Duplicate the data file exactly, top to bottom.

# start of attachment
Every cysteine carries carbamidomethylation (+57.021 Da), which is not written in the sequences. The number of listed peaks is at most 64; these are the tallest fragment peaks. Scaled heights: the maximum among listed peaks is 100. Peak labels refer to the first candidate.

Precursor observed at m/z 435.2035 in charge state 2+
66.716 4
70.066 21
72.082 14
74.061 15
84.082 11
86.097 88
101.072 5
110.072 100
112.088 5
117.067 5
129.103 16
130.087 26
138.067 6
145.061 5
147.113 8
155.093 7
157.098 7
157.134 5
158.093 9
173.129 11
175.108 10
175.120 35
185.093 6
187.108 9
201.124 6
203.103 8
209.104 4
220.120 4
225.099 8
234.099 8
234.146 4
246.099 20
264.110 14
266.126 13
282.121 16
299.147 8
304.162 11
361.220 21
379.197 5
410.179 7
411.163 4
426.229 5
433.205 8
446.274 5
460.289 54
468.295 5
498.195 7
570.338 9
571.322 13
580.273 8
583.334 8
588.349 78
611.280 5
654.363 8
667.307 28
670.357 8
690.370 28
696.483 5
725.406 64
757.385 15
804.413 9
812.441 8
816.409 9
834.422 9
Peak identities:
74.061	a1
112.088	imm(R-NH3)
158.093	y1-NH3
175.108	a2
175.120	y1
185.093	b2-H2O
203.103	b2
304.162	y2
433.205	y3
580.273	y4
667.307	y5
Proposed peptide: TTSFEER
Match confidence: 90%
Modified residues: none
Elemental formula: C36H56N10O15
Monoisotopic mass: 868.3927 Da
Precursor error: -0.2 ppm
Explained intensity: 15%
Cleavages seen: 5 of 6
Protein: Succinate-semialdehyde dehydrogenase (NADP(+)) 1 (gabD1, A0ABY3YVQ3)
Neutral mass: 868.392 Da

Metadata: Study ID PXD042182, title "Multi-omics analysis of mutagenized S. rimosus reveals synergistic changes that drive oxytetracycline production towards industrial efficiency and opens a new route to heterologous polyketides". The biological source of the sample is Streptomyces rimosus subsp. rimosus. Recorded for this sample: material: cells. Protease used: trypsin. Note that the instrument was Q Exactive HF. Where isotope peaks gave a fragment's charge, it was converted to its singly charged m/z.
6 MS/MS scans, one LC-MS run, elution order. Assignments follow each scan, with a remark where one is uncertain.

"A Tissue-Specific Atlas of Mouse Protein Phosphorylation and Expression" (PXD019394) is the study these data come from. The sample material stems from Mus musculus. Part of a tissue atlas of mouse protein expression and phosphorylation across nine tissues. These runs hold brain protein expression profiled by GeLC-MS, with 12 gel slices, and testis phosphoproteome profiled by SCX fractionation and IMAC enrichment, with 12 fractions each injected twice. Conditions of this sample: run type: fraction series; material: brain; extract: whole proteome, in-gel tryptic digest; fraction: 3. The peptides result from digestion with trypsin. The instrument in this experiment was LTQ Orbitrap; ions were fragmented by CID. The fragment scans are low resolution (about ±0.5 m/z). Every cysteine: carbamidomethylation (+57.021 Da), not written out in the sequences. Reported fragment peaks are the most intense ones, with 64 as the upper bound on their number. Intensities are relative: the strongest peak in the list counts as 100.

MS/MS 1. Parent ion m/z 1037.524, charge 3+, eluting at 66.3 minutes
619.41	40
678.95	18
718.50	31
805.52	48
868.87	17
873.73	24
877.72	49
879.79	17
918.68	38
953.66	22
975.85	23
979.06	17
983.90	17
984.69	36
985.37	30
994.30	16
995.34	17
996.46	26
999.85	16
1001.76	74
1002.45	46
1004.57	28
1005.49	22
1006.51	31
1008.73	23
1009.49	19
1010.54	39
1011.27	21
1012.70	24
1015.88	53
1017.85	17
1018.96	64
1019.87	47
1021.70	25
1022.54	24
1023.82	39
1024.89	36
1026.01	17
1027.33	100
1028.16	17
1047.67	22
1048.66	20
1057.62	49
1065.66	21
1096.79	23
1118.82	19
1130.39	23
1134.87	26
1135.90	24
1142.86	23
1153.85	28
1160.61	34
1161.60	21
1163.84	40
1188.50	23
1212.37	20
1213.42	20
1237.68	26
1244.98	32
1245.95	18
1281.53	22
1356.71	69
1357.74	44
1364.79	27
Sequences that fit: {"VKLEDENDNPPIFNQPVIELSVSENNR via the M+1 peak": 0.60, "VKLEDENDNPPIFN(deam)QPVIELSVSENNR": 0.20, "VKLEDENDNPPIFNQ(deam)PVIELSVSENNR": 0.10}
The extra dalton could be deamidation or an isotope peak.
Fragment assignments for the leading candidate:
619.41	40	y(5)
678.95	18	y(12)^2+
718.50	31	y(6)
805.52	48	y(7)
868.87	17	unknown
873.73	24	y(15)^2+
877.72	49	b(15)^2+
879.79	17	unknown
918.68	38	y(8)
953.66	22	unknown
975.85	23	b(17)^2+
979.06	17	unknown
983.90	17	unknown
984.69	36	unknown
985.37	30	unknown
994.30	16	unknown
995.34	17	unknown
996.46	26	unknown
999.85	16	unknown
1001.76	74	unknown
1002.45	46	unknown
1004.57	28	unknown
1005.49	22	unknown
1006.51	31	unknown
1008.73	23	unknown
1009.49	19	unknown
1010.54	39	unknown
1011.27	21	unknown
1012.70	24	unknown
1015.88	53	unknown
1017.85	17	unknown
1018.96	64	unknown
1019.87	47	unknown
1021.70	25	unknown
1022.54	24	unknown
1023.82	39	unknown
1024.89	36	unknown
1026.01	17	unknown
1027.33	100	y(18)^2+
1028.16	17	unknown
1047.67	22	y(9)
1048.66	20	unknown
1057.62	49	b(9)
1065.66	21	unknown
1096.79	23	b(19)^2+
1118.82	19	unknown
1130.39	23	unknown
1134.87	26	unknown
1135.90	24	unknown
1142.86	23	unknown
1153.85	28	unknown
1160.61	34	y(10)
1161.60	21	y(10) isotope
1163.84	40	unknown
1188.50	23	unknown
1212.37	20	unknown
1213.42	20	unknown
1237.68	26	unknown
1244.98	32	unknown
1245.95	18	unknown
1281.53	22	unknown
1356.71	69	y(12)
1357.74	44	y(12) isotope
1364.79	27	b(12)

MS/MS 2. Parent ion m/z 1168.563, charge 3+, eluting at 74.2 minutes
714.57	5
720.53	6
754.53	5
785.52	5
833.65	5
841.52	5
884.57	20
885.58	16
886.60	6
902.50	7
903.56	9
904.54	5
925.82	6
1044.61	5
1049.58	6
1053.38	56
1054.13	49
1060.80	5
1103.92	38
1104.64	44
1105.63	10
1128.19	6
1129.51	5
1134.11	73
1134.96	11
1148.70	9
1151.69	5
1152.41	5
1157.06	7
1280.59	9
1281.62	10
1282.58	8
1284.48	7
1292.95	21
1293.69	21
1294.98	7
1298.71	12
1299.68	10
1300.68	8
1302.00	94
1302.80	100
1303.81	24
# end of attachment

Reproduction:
Every cysteine carries carbamidomethylation (+57.021 Da), which is not written in the sequences. The number of listed peaks is at most 64; these are the tallest fragment peaks. Scaled heights: the maximum among listed peaks is 100. Peak labels refer to the first candidate.

Precursor observed at m/z 435.2035 in charge state 2+
66.716 4
70.066 21
72.082 14
74.061 15
84.082 11
86.097 88
101.072 5
110.072 100
112.088 5
117.067 5
129.103 16
130.087 26
138.067 6
145.061 5
147.113 8
155.093 7
157.098 7
157.134 5
158.093 9
173.129 11
175.108 10
175.120 35
185.093 6
187.108 9
201.124 6
203.103 8
209.104 4
220.120 4
225.099 8
234.099 8
234.146 4
246.099 20
264.110 14
266.126 13
282.121 16
299.147 8
304.162 11
361.220 21
379.197 5
410.179 7
411.163 4
426.229 5
433.205 8
446.274 5
460.289 54
468.295 5
498.195 7
570.338 9
571.322 13
580.273 8
583.334 8
588.349 78
611.280 5
654.363 8
667.307 28
670.357 8
690.370 28
696.483 5
725.406 64
757.385 15
804.413 9
812.441 8
816.409 9
834.422 9
Peak identities:
74.061	a1
112.088	imm(R-NH3)
158.093	y1-NH3
175.108	a2
175.120	y1
185.093	b2-H2O
203.103	b2
304.162	y2
433.205	y3
580.273	y4
667.307	y5
Proposed peptide: TTSFEER
Match confidence: 90%
Modified residues: none
Elemental formula: C36H56N10O15
Monoisotopic mass: 868.3927 Da
Precursor error: -0.2 ppm
Explained intensity: 15%
Cleavages seen: 5 of 6
Protein: Succinate-semialdehyde dehydrogenase (NADP(+)) 1 (gabD1, A0ABY3YVQ3)
Neutral mass: 868.392 Da

Metadata: Study ID PXD042182, title "Multi-omics analysis of mutagenized S. rimosus reveals synergistic changes that drive oxytetracycline production towards industrial efficiency and opens a new route to heterologous polyketides". The biological source of the sample is Streptomyces rimosus subsp. rimosus. Recorded for this sample: material: cells. Protease used: trypsin. Note that the instrument was Q Exactive HF. Where isotope peaks gave a fragment's charge, it was converted to its singly charged m/z.
6 MS/MS scans, one LC-MS run, elution order. Assignments follow each scan, with a remark where one is uncertain.

"A Tissue-Specific Atlas of Mouse Protein Phosphorylation and Expression" (PXD019394) is the study these data come from. The sample material stems from Mus musculus. Part of a tissue atlas of mouse protein expression and phosphorylation across nine tissues. These runs hold brain protein expression profiled by GeLC-MS, with 12 gel slices, and testis phosphoproteome profiled by SCX fractionation and IMAC enrichment, with 12 fractions each injected twice. Conditions of this sample: run type: fraction series; material: brain; extract: whole proteome, in-gel tryptic digest; fraction: 3. The peptides result from digestion with trypsin. The instrument in this experiment was LTQ Orbitrap; ions were fragmented by CID. The fragment scans are low resolution (about ±0.5 m/z). Every cysteine: carbamidomethylation (+57.021 Da), not written out in the sequences. Reported fragment peaks are the most intense ones, with 64 as the upper bound on their number. Intensities are relative: the strongest peak in the list counts as 100.

MS/MS 1. Parent ion m/z 1037.524, charge 3+, eluting at 66.3 minutes
619.41	40
678.95	18
718.50	31
805.52	48
868.87	17
873.73	24
877.72	49
879.79	17
918.68	38
953.66	22
975.85	23
979.06	17
983.90	17
984.69	36
985.37	30
994.30	16
995.34	17
996.46	26
999.85	16
1001.76	74
1002.45	46
1004.57	28
1005.49	22
1006.51	31
1008.73	23
1009.49	19
1010.54	39
1011.27	21
1012.70	24
1015.88	53
1017.85	17
1018.96	64
1019.87	47
1021.70	25
1022.54	24
1023.82	39
1024.89	36
1026.01	17
1027.33	100
1028.16	17
1047.67	22
1048.66	20
1057.62	49
1065.66	21
1096.79	23
1118.82	19
1130.39	23
1134.87	26
1135.90	24
1142.86	23
1153.85	28
1160.61	34
1161.60	21
1163.84	40
1188.50	23
1212.37	20
1213.42	20
1237.68	26
1244.98	32
1245.95	18
1281.53	22
1356.71	69
1357.74	44
1364.79	27
Sequences that fit: {"VKLEDENDNPPIFNQPVIELSVSENNR via the M+1 peak": 0.60, "VKLEDENDNPPIFN(deam)QPVIELSVSENNR": 0.20, "VKLEDENDNPPIFNQ(deam)PVIELSVSENNR": 0.10}
The extra dalton could be deamidation or an isotope peak.
Fragment assignments for the leading candidate:
619.41	40	y(5)
678.95	18	y(12)^2+
718.50	31	y(6)
805.52	48	y(7)
868.87	17	unknown
873.73	24	y(15)^2+
877.72	49	b(15)^2+
879.79	17	unknown
918.68	38	y(8)
953.66	22	unknown
975.85	23	b(17)^2+
979.06	17	unknown
983.90	17	unknown
984.69	36	unknown
985.37	30	unknown
994.30	16	unknown
995.34	17	unknown
996.46	26	unknown
999.85	16	unknown
1001.76	74	unknown
1002.45	46	unknown
1004.57	28	unknown
1005.49	22	unknown
1006.51	31	unknown
1008.73	23	unknown
1009.49	19	unknown
1010.54	39	unknown
1011.27	21	unknown
1012.70	24	unknown
1015.88	53	unknown
1017.85	17	unknown
1018.96	64	unknown
1019.87	47	unknown
1021.70	25	unknown
1022.54	24	unknown
1023.82	39	unknown
1024.89	36	unknown
1026.01	17	unknown
1027.33	100	y(18)^2+
1028.16	17	unknown
1047.67	22	y(9)
1048.66	20	unknown
1057.62	49	b(9)
1065.66	21	unknown
1096.79	23	b(19)^2+
1118.82	19	unknown
1130.39	23	unknown
1134.87	26	unknown
1135.90	24	unknown
1142.86	23	unknown
1153.85	28	unknown
1160.61	34	y(10)
1161.60	21	y(10) isotope
1163.84	40	unknown
1188.50	23	unknown
1212.37	20	unknown
1213.42	20	unknown
1237.68	26	unknown
1244.98	32	unknown
1245.95	18	unknown
1281.53	22	unknown
1356.71	69	y(12)
1357.74	44	y(12) isotope
1364.79	27	b(12)

MS/MS 2. Parent ion m/z 1168.563, charge 3+, eluting at 74.2 minutes
714.57	5
720.53	6
754.53	5
785.52	5
833.65	5
841.52	5
884.57	20
885.58	16
886.60	6
902.50	7
903.56	9
904.54	5
925.82	6
1044.61	5
1049.58	6
1053.38	56
1054.13	49
1060.80	5
1103.92	38
1104.64	44
1105.63	10
1128.19	6
1129.51	5
1134.11	73
1134.96	11
1148.70	9
1151.69	5
1152.41	5
1157.06	7
1280.59	9
1281.62	10
1282.58	8
1284.48	7
1292.95	21
1293.69	21
1294.98	7
1298.71	12
1299.68	10
1300.68	8
1302.00	94
1302.80	100
1303.81	24